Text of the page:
Just because the Board granted a special exception to permit construction of a fraternity house on the Property does not mean that the Property was not entitled to nonconforming use status after the definition of “Fraternity House” in the Zoning Ordinance was amended in 2010.
In its holding, the Court adopted the legal rationale more fully articulated in the Alpha Chi Rho case decided the same day, stating that:
Therefore, for reasons set forth in 425 Property Association, we conclude that the use of the Property as a fraternity house prior to the adoption of the more restrictive definitions for “Fraternity House” in 2010 entitles the Property to lawful nonconforming use status, which precludes the Board from compelling Landowner to comply with the more restrictive 2010 definition.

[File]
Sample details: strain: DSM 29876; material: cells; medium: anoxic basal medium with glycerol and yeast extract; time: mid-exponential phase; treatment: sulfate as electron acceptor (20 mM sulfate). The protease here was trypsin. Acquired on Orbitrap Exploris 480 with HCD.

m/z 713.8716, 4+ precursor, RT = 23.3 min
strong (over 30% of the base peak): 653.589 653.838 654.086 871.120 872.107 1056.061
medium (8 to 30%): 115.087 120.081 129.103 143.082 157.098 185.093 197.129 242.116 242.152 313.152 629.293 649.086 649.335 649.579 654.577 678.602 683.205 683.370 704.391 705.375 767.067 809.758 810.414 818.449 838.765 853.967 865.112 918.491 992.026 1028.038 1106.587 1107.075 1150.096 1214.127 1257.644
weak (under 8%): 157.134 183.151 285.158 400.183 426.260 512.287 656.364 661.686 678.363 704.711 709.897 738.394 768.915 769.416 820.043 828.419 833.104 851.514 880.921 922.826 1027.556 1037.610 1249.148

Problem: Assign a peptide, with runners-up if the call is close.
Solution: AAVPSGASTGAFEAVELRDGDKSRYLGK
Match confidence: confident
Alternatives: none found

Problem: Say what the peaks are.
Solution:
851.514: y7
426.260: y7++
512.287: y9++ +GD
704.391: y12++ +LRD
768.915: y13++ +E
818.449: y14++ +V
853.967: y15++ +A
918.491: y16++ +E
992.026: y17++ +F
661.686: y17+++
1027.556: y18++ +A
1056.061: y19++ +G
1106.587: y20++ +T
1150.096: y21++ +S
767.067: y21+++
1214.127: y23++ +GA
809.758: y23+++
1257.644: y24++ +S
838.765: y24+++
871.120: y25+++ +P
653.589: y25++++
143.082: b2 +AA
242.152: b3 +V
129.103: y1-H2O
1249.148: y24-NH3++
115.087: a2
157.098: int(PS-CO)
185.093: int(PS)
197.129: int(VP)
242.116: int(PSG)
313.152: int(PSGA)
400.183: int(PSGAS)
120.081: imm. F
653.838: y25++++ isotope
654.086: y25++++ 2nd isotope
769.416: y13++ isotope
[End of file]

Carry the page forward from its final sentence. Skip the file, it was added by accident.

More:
It should be noted that the Court was not unaware of the concerns of both Penn State and the Borough’s and their efforts to control certain activates in fraternity houses. In fact, the Court added a final footnote in the Alpha Chi Rho case, noting:
While we appreciate the Borough’s and Penn State’s attempt to restrict and curtail inappropriate, disapproved, and dangerous social behaviors occurring at fraternities and sororities, these concerns do not provide a sufficient basis for upholding the Board’s actions. However, we note that our disposition in this case is not intended to, and does not restrict, the ability of the Borough or Penn State to curtail activities of fraternities and sororities by lawful means.